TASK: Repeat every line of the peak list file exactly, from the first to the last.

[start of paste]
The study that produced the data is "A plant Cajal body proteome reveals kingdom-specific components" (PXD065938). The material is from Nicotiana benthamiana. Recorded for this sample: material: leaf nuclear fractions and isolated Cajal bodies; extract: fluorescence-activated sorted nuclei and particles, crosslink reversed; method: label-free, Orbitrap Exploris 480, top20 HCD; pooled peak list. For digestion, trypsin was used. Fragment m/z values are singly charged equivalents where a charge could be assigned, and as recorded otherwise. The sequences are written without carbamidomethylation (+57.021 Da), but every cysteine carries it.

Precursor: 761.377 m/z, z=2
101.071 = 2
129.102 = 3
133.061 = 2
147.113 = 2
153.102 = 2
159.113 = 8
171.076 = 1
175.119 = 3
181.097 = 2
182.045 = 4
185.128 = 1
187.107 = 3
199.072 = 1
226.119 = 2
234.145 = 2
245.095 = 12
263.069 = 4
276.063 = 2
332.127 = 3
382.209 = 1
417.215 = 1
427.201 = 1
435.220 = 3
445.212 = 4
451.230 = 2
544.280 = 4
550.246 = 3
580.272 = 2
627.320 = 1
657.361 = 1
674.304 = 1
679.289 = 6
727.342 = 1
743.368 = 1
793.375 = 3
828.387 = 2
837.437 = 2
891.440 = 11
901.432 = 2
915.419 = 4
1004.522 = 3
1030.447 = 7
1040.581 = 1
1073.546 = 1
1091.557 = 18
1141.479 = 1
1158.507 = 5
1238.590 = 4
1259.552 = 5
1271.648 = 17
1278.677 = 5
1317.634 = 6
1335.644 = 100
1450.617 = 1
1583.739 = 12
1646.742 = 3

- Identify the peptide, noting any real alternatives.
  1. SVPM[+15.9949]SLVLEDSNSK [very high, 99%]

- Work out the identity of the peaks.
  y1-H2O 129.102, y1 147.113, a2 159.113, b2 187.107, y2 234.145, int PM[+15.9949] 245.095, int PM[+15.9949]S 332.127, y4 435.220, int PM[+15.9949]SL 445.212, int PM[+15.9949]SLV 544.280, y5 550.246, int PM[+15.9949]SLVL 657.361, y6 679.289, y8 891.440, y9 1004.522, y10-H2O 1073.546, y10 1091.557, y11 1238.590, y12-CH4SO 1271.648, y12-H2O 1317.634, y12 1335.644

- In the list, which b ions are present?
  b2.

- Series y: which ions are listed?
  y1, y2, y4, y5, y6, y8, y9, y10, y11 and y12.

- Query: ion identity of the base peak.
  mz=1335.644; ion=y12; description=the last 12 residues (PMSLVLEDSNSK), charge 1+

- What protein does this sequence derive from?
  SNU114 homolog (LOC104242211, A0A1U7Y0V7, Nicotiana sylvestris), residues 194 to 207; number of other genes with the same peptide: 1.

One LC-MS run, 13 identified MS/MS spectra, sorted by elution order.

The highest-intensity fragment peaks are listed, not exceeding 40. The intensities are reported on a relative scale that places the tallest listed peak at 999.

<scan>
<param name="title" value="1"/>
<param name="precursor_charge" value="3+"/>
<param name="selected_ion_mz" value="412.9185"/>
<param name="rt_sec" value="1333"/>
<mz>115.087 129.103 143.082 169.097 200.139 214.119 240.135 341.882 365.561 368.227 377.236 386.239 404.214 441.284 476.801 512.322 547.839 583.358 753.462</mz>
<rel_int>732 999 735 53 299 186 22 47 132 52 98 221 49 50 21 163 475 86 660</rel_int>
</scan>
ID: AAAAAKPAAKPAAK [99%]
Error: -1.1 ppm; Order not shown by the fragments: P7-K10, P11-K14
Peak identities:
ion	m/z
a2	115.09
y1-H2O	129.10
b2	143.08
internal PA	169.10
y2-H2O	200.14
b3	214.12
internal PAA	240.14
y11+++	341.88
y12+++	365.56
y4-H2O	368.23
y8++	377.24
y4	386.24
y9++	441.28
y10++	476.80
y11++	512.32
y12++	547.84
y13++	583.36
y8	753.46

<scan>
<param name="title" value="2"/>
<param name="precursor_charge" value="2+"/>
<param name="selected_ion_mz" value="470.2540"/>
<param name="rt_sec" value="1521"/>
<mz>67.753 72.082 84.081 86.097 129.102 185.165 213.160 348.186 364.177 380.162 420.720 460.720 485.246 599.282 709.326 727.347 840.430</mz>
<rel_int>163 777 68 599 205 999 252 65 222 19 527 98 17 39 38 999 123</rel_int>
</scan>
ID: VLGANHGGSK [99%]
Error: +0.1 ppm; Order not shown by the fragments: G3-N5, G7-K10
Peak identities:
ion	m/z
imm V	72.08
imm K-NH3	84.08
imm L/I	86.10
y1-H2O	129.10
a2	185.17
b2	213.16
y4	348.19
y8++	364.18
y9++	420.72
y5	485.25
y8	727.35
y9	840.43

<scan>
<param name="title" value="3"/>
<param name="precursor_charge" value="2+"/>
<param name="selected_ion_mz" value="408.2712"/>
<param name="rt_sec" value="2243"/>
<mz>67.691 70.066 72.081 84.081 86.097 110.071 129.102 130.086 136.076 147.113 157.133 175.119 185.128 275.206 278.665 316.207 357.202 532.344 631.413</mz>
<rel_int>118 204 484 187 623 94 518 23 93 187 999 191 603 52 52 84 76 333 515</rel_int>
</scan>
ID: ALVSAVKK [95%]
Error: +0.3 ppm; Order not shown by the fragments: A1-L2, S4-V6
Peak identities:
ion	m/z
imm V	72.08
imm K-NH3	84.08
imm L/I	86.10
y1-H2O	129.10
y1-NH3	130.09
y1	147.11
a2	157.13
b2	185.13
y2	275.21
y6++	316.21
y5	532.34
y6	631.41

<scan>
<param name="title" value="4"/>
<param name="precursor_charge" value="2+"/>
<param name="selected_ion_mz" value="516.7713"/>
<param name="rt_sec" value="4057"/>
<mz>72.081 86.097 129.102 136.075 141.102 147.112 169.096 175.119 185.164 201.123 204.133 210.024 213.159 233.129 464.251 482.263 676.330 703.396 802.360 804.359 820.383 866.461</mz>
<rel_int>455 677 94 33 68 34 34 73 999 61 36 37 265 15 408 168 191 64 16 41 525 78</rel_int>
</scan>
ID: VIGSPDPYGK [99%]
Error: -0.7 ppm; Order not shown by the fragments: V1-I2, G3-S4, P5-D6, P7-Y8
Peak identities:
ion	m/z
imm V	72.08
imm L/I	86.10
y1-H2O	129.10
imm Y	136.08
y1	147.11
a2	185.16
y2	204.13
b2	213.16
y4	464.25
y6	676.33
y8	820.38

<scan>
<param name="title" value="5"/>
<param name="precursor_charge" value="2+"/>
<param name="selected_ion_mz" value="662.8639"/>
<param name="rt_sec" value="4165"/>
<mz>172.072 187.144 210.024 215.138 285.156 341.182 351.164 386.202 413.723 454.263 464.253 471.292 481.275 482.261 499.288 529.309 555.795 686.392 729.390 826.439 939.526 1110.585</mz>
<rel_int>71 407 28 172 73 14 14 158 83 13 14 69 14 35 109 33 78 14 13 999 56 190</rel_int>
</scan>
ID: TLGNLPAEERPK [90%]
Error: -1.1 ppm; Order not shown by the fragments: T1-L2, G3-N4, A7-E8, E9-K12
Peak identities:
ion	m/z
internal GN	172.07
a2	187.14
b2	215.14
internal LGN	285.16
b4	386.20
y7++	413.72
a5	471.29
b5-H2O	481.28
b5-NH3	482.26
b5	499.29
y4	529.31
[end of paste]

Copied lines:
The study that produced the data is "A plant Cajal body proteome reveals kingdom-specific components" (PXD065938). The material is from Nicotiana benthamiana. Recorded for this sample: material: leaf nuclear fractions and isolated Cajal bodies; extract: fluorescence-activated sorted nuclei and particles, crosslink reversed; method: label-free, Orbitrap Exploris 480, top20 HCD; pooled peak list. For digestion, trypsin was used. Fragment m/z values are singly charged equivalents where a charge could be assigned, and as recorded otherwise. The sequences are written without carbamidomethylation (+57.021 Da), but every cysteine carries it.

Precursor: 761.377 m/z, z=2
101.071 = 2
129.102 = 3
133.061 = 2
147.113 = 2
153.102 = 2
159.113 = 8
171.076 = 1
175.119 = 3
181.097 = 2
182.045 = 4
185.128 = 1
187.107 = 3
199.072 = 1
226.119 = 2
234.145 = 2
245.095 = 12
263.069 = 4
276.063 = 2
332.127 = 3
382.209 = 1
417.215 = 1
427.201 = 1
435.220 = 3
445.212 = 4
451.230 = 2
544.280 = 4
550.246 = 3
580.272 = 2
627.320 = 1
657.361 = 1
674.304 = 1
679.289 = 6
727.342 = 1
743.368 = 1
793.375 = 3
828.387 = 2
837.437 = 2
891.440 = 11
901.432 = 2
915.419 = 4
1004.522 = 3
1030.447 = 7
1040.581 = 1
1073.546 = 1
1091.557 = 18
1141.479 = 1
1158.507 = 5
1238.590 = 4
1259.552 = 5
1271.648 = 17
1278.677 = 5
1317.634 = 6
1335.644 = 100
1450.617 = 1
1583.739 = 12
1646.742 = 3

- Identify the peptide, noting any real alternatives.
  1. SVPM[+15.9949]SLVLEDSNSK [very high, 99%]

- Work out the identity of the peaks.
  y1-H2O 129.102, y1 147.113, a2 159.113, b2 187.107, y2 234.145, int PM[+15.9949] 245.095, int PM[+15.9949]S 332.127, y4 435.220, int PM[+15.9949]SL 445.212, int PM[+15.9949]SLV 544.280, y5 550.246, int PM[+15.9949]SLVL 657.361, y6 679.289, y8 891.440, y9 1004.522, y10-H2O 1073.546, y10 1091.557, y11 1238.590, y12-CH4SO 1271.648, y12-H2O 1317.634, y12 1335.644

- In the list, which b ions are present?
  b2.

- Series y: which ions are listed?
  y1, y2, y4, y5, y6, y8, y9, y10, y11 and y12.

- Query: ion identity of the base peak.
  mz=1335.644; ion=y12; description=the last 12 residues (PMSLVLEDSNSK), charge 1+

- What protein does this sequence derive from?
  SNU114 homolog (LOC104242211, A0A1U7Y0V7, Nicotiana sylvestris), residues 194 to 207; number of other genes with the same peptide: 1.

One LC-MS run, 13 identified MS/MS spectra, sorted by elution order.

The highest-intensity fragment peaks are listed, not exceeding 40. The intensities are reported on a relative scale that places the tallest listed peak at 999.

<scan>
<param name="title" value="1"/>
<param name="precursor_charge" value="3+"/>
<param name="selected_ion_mz" value="412.9185"/>
<param name="rt_sec" value="1333"/>
<mz>115.087 129.103 143.082 169.097 200.139 214.119 240.135 341.882 365.561 368.227 377.236 386.239 404.214 441.284 476.801 512.322 547.839 583.358 753.462</mz>
<rel_int>732 999 735 53 299 186 22 47 132 52 98 221 49 50 21 163 475 86 660</rel_int>
</scan>
ID: AAAAAKPAAKPAAK [99%]
Error: -1.1 ppm; Order not shown by the fragments: P7-K10, P11-K14
Peak identities:
ion	m/z
a2	115.09
y1-H2O	129.10
b2	143.08
internal PA	169.10
y2-H2O	200.14
b3	214.12
internal PAA	240.14
y11+++	341.88
y12+++	365.56
y4-H2O	368.23
y8++	377.24
y4	386.24
y9++	441.28
y10++	476.80
y11++	512.32
y12++	547.84
y13++	583.36
y8	753.46

<scan>
<param name="title" value="2"/>
<param name="precursor_charge" value="2+"/>
<param name="selected_ion_mz" value="470.2540"/>
<param name="rt_sec" value="1521"/>
<mz>67.753 72.082 84.081 86.097 129.102 185.165 213.160 348.186 364.177 380.162 420.720 460.720 485.246 599.282 709.326 727.347 840.430</mz>
<rel_int>163 777 68 599 205 999 252 65 222 19 527 98 17 39 38 999 123</rel_int>
</scan>
ID: VLGANHGGSK [99%]
Error: +0.1 ppm; Order not shown by the fragments: G3-N5, G7-K10
Peak identities:
ion	m/z
imm V	72.08
imm K-NH3	84.08
imm L/I	86.10
y1-H2O	129.10
a2	185.17
b2	213.16
y4	348.19
y8++	364.18
y9++	420.72
y5	485.25
y8	727.35
y9	840.43

<scan>
<param name="title" value="3"/>
<param name="precursor_charge" value="2+"/>
<param name="selected_ion_mz" value="408.2712"/>
<param name="rt_sec" value="2243"/>
<mz>67.691 70.066 72.081 84.081 86.097 110.071 129.102 130.086 136.076 147.113 157.133 175.119 185.128 275.206 278.665 316.207 357.202 532.344 631.413</mz>
<rel_int>118 204 484 187 623 94 518 23 93 187 999 191 603 52 52 84 76 333 515</rel_int>
</scan>
ID: ALVSAVKK [95%]
Error: +0.3 ppm; Order not shown by the fragments: A1-L2, S4-V6
Peak identities:
ion	m/z
imm V	72.08
imm K-NH3	84.08
imm L/I	86.10
y1-H2O	129.10
y1-NH3	130.09
y1	147.11
a2	157.13
b2	185.13
y2	275.21
y6++	316.21
y5	532.34
y6	631.41

<scan>
<param name="title" value="4"/>
<param name="precursor_charge" value="2+"/>
<param name="selected_ion_mz" value="516.7713"/>
<param name="rt_sec" value="4057"/>
<mz>72.081 86.097 129.102 136.075 141.102 147.112 169.096 175.119 185.164 201.123 204.133 210.024 213.159 233.129 464.251 482.263 676.330 703.396 802.360 804.359 820.383 866.461</mz>
<rel_int>455 677 94 33 68 34 34 73 999 61 36 37 265 15 408 168 191 64 16 41 525 78</rel_int>
</scan>
ID: VIGSPDPYGK [99%]
Error: -0.7 ppm; Order not shown by the fragments: V1-I2, G3-S4, P5-D6, P7-Y8
Peak identities:
ion	m/z
imm V	72.08
imm L/I	86.10
y1-H2O	129.10
imm Y	136.08
y1	147.11
a2	185.16
y2	204.13
b2	213.16
y4	464.25
y6	676.33
y8	820.38

<scan>
<param name="title" value="5"/>
<param name="precursor_charge" value="2+"/>
<param name="selected_ion_mz" value="662.8639"/>
<param name="rt_sec" value="4165"/>
<mz>172.072 187.144 210.024 215.138 285.156 341.182 351.164 386.202 413.723 454.263 464.253 471.292 481.275 482.261 499.288 529.309 555.795 686.392 729.390 826.439 939.526 1110.585</mz>
<rel_int>71 407 28 172 73 14 14 158 83 13 14 69 14 35 109 33 78 14 13 999 56 190</rel_int>
</scan>
ID: TLGNLPAEERPK [90%]
Error: -1.1 ppm; Order not shown by the fragments: T1-L2, G3-N4, A7-E8, E9-K12
Peak identities:
ion	m/z
internal GN	172.07
a2	187.14
b2	215.14
internal LGN	285.16
b4	386.20
y7++	413.72
a5	471.29
b5-H2O	481.28
b5-NH3	482.26
b5	499.29
y4	529.31